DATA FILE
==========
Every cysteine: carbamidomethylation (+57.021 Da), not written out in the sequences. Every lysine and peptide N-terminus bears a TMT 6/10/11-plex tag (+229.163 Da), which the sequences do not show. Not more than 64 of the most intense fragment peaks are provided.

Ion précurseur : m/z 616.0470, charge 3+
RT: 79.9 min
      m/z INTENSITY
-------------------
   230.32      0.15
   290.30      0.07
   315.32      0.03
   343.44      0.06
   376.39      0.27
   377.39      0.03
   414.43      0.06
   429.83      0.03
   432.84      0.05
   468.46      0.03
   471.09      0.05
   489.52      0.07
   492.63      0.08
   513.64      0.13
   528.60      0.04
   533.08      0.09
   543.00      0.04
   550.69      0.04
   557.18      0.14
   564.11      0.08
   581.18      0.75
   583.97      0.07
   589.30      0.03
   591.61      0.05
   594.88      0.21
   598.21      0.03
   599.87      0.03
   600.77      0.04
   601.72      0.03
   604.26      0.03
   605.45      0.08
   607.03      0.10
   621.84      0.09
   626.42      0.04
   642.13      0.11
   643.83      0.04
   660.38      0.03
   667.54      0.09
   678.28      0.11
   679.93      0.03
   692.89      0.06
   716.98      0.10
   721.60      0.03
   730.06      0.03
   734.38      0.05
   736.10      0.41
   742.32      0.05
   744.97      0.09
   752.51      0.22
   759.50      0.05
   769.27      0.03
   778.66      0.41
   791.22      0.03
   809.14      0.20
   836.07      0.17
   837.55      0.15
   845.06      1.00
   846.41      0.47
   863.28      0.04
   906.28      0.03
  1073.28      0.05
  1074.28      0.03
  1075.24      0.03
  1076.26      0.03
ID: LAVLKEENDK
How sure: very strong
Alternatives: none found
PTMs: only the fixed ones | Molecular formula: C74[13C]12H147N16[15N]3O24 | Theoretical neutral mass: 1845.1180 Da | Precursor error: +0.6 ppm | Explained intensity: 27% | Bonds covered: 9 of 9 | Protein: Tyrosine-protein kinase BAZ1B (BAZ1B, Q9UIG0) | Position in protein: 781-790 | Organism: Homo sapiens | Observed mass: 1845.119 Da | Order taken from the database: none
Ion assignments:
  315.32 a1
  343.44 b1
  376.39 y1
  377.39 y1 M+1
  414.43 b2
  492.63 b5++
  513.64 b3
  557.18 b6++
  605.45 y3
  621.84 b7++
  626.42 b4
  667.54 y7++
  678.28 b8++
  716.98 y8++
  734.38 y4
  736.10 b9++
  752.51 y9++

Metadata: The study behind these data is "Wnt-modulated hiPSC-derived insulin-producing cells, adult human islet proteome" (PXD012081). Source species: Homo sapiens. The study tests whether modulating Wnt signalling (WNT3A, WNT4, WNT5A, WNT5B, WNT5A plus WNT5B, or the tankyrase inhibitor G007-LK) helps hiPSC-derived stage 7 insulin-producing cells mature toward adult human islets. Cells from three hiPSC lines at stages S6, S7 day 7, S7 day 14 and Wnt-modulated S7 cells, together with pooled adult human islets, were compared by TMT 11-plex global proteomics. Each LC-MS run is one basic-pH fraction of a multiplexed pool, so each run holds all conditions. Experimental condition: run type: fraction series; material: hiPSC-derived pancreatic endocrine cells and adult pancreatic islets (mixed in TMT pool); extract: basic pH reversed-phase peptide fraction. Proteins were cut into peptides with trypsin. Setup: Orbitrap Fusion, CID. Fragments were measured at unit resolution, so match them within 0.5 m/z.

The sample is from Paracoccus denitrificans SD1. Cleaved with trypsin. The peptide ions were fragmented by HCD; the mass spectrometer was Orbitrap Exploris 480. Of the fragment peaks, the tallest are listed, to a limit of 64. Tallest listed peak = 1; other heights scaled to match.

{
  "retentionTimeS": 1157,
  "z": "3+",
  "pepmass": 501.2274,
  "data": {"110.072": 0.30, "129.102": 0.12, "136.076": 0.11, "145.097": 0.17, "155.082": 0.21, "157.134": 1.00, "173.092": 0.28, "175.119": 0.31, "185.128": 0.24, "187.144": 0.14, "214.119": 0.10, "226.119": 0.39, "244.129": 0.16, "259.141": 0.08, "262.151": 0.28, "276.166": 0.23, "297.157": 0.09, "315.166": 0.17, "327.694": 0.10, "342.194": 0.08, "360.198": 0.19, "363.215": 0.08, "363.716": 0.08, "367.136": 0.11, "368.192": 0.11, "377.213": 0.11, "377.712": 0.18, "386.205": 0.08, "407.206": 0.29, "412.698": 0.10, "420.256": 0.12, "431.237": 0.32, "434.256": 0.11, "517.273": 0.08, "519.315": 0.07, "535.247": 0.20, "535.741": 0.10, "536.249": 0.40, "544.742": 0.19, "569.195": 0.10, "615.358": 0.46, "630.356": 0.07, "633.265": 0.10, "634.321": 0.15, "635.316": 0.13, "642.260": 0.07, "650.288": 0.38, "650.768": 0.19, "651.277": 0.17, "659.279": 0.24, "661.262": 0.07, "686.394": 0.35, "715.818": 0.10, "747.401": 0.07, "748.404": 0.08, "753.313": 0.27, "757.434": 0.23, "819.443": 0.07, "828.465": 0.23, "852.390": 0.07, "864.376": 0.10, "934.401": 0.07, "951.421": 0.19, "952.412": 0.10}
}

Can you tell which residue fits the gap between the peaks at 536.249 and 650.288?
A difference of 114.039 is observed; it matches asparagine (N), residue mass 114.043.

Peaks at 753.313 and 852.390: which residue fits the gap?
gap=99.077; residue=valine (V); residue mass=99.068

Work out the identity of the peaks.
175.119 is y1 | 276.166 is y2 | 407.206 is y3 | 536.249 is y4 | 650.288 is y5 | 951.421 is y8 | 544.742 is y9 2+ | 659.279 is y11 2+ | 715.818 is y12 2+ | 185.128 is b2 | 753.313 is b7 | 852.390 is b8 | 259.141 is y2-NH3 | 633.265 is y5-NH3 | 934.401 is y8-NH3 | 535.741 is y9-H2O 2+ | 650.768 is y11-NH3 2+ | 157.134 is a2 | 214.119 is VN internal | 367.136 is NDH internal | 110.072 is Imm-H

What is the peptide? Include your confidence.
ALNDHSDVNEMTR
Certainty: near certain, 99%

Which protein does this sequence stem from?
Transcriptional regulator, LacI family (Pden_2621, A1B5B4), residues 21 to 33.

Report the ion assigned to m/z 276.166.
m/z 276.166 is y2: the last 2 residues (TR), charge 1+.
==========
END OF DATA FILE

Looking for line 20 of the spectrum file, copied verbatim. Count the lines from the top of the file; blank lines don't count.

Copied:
   528.60      0.04